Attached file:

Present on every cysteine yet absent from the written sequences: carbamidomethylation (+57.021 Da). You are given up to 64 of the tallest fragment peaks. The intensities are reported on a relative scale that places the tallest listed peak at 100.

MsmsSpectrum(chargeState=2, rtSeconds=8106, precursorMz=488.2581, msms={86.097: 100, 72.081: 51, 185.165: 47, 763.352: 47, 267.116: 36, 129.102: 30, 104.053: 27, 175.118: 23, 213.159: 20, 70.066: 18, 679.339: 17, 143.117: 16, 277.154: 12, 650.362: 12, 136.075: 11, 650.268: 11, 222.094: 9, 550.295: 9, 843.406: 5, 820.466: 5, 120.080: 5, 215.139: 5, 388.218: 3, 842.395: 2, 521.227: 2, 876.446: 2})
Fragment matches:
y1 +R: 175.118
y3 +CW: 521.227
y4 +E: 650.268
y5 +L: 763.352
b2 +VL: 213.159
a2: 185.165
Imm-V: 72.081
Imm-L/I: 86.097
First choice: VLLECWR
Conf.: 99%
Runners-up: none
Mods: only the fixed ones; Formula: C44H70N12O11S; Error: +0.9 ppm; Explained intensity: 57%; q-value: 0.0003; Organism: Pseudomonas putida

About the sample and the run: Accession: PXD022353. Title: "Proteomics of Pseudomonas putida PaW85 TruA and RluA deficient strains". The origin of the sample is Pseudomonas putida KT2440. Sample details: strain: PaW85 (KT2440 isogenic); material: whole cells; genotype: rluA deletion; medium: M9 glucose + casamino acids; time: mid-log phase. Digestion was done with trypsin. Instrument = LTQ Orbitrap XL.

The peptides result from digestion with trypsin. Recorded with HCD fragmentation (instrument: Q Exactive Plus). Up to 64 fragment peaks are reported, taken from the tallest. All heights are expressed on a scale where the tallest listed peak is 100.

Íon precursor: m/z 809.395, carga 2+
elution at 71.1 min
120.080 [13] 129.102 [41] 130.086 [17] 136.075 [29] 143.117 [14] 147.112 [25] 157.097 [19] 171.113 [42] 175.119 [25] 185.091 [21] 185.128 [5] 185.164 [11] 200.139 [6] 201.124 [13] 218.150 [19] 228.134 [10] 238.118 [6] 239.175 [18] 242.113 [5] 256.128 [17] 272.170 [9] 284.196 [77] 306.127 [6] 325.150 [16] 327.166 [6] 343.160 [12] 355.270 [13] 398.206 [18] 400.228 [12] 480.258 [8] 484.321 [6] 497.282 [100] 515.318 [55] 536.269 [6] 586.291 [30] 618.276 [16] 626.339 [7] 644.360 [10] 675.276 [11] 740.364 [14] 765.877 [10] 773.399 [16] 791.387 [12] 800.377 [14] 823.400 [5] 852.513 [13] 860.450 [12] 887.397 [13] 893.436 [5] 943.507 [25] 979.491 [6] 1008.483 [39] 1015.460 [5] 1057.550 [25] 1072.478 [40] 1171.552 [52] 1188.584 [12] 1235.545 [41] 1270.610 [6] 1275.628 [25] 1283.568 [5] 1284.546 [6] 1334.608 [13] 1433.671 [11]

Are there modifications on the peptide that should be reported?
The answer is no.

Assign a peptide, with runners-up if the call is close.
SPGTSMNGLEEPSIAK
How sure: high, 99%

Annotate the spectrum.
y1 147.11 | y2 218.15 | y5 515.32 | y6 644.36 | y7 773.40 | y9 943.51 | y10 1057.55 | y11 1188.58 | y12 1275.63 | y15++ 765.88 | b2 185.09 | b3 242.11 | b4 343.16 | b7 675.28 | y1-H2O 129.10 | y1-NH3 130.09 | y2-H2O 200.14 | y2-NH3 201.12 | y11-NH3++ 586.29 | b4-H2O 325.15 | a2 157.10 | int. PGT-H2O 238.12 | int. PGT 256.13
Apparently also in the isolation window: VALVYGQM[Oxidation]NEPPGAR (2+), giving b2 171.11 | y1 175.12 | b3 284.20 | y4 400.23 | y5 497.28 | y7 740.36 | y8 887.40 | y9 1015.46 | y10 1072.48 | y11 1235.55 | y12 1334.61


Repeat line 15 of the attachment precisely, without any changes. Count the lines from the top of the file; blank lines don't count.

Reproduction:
Mods: only the fixed ones; Formula: C44H70N12O11S; Error: +0.9 ppm; Explained intensity: 57%; q-value: 0.0003; Organism: Pseudomonas putida